More deer are calling Red Deer home this season, which could create driving obstacles on city streets.
Todd Nivens, executive director of the Waskasoo Environmental Education Society, said the deer population seen around Gaetz Lakes Sanctuary, near Kerry Wood Nature Centre, has grown to seven animals.
“We’re definitely seeing a couple more around. We’re seeing them daily. In past years, it’s been about three to five,” said Nivens, who also is seeing more deer tracks in the Michener Hill area and behind Lindsay Thurber high school.
Nivens said deer are frequently spotted in neighbourhoods such as Sunnybrook and Waskasoo. Piper, Waskasoo and Gaetz Creek ravines are attractive to deer, he said.
“All of those ravines are leading wildlife down to the river valley. They’re providing these safe spaces where animals can move from outside of the city, through vegetated spaces, through spaces with cover, and get down to the river valley so they can move up and down the river valley.”
Ian Warwick, executive director at Sunnybrook Farm Museum, said a herd of about six deer regularly hangs out on the museum grounds at night.
“I wouldn’t say I’ve seen more. It’s about the same as far as I can tell from my security cameras,” said Warwick about the deer that like to enter at the north end of the property, near where they can be a traffic hazard along 47th Avenue.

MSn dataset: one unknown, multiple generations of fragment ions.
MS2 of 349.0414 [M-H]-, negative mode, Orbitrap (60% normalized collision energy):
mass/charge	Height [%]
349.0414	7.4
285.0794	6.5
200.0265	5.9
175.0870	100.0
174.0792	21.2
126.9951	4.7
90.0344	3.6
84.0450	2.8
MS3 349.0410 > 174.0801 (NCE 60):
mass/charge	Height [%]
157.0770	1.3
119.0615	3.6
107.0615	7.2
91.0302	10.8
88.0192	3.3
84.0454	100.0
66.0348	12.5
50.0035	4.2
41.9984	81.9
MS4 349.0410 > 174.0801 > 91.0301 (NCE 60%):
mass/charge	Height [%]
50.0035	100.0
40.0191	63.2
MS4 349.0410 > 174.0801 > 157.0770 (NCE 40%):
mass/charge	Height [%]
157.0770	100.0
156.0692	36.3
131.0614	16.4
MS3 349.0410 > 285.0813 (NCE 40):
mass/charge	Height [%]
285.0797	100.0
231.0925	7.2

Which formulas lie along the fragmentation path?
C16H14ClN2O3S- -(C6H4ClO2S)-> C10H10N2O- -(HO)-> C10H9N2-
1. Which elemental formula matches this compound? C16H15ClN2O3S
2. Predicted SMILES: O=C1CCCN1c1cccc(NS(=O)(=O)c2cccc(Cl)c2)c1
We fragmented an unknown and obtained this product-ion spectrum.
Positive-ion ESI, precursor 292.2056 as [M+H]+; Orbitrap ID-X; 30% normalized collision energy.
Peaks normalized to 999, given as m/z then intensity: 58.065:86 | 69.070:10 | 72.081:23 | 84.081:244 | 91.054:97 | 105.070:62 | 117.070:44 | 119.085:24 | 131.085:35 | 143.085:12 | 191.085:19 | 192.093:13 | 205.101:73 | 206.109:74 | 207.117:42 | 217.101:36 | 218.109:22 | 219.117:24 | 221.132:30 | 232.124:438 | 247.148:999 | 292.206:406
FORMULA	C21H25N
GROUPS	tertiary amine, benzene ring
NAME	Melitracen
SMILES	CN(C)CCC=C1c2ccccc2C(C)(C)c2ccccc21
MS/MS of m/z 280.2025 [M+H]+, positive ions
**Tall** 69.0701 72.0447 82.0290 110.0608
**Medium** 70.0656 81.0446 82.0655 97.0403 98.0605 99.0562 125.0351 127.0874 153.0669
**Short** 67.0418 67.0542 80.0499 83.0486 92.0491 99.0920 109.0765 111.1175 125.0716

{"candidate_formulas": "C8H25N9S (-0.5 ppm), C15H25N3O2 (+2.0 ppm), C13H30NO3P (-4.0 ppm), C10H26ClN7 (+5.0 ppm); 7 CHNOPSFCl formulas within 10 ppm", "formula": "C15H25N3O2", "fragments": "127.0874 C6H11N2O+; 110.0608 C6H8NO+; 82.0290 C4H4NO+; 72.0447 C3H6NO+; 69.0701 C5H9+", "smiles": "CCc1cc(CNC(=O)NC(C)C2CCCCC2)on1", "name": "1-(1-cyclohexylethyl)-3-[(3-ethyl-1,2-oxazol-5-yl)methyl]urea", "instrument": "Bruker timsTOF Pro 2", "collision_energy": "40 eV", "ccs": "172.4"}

But this summer, deer were a big nuisance in community gardens, where they were gobbling up a lot of the vegetables residents were growing, he said.
Nivens said the best thing to do is avoid contact with deer, even though mating season is over, and watch for them near roadways.
“Just be aware we live in a city that has roadways that are bounded by forests. Anytime you have forests near creeks, you’re going to have wildlife. The upside of that is those creeks and ravines are keeping the deer away from the roads,” Nivens said.
Carol Kelly, executive director with Medicine River Wildlife Centre, warned people not to feed the animals.
“The less you encourage them to be in your yard, the more they will stay in the green spaces, where they are safer. Let them be deer,” Kelly said.
She said people should keep bird feeders out of reach of deer, and they should not worry wildlife will starve if they stop feeding them.
“Wildlife aren’t that stupid. If they find an excess of food somewhere, they will utilize that until it’s gone, and they will move somewhere else. Wildlife can survive very nicely without us.”
She said the centre has received few calls about injured deer this winter. Avoiding traffic is a learned behaviour urban deer tend to teach their young.